Dylan Rysstad caught our attention last winter with his full-length Halfway House. Rysstad, sometimes known as Dylan Thomas, is back in his hometown of Prince Rupert after a stint in Vancouver (where he played in punk bands Badamps and the Jolts). Harbours is his fifth full-length release, following a pattern of almost yearly releases since 2006.
Rysstad says the move from punk to his own brand of country/rock was a natural one since he had a tendency to write his songs on an acoustic guitar. Harbours is no exception, with opener “A Woman Has A Way” brazenly declaring itself as a twangy, rolling country tale. It’s a note Rysstad hits frequently on the 13-track piece.
There’s a note of regret in the first song that helps place it with some of Rysstad’s folkier numbers—at times he sounds like Bob Dylan. The connection ends up being funnier than you’d think: one of Rysstad’s songs was confused with one of Dylan’s and he scored a surprise bonus in royalties.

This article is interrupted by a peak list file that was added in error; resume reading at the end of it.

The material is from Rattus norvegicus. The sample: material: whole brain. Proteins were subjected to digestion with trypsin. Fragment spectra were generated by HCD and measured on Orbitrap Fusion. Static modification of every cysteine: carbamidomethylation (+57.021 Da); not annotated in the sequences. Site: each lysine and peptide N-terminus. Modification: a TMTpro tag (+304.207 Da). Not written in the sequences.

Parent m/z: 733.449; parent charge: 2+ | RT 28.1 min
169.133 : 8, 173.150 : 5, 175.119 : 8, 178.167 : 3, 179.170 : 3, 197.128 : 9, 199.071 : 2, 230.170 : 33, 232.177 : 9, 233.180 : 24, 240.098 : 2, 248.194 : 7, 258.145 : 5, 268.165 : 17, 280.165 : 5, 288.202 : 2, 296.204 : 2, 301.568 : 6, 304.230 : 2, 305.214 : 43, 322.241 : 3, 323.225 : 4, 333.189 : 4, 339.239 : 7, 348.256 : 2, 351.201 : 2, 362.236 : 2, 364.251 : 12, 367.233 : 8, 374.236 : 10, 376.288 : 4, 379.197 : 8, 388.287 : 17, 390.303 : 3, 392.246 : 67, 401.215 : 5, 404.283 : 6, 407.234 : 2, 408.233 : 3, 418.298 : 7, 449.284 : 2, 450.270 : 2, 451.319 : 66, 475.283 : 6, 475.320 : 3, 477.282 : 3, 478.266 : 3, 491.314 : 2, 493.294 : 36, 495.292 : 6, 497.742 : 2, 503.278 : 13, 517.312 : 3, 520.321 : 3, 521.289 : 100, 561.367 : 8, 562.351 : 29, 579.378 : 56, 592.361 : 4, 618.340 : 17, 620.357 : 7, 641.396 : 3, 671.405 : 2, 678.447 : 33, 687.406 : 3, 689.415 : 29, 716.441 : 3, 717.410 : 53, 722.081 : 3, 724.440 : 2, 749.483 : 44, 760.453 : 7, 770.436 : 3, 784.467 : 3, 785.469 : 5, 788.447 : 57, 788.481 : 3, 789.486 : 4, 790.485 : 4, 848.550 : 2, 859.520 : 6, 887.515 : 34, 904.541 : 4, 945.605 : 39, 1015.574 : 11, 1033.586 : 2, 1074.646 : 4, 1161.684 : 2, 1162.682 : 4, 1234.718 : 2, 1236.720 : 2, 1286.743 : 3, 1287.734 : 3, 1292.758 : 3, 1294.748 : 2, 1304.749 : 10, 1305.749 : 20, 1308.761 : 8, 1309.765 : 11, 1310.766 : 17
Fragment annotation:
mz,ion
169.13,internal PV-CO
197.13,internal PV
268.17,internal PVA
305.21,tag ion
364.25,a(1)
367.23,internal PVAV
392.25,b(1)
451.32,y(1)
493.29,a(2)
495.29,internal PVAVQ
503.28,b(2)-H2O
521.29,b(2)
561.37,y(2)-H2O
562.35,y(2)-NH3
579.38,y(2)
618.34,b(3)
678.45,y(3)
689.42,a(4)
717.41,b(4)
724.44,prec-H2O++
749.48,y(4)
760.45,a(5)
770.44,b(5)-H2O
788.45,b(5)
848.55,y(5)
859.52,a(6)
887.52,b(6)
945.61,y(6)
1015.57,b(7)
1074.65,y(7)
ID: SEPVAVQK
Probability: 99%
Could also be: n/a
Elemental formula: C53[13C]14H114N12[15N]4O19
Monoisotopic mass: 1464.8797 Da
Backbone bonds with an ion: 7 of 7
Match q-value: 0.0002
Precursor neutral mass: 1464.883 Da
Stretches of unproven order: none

A standout example of this is “Shirley,” reminding me instantly of “Stuck Inside of a Mobile With the Memphis Blues Again”. Rysstad’s vocals go from a Southern drawl to nasally storyteller seamlessly, as though an entirely new singer has stepped up to the mic. The transition is all the more impressive because neither tone sounds out of place on this mix.
“Catch 1-22” taps into some of the rock n’ roll Rysstad talks about when describing his sound. The chorus strikes a particular harmony that reminds me of classic 60’s rock—the kind you’d play on a turntable late at night as you ease into the weekend. “Locked Book” grows out of this, bridging the three different styles of the album in one song.
In the latter half of the album, “Red Rover” takes on a psychedelic rock tone, drifting dreamily through its slow and steady rhythm. “Matador on Acid” seems to acknowledge that more directly with its own darkly whimsical tale. In fact, the second half takes on a different note entirely from how things opened, becoming a sort of throwback album as Rysstad sings, “gone but not forgotten” on “Teenage Nights”.
It’s a nice way to end things as the country, folk, and rock come together in the final songs to make for a more cohesive sound. While you’re unsure of what will come next in the first six songs, the remaining seven reveal a much stronger sense of direction. While it’s impressive to hear Rysstad’s versatility (and his Dylan-esque chops) the unity in the final tracks is what really sells me on this album.
Top Tracks: “Matador on Acid”; “Red Rover”
Rating: Proud Hoot (Really Good)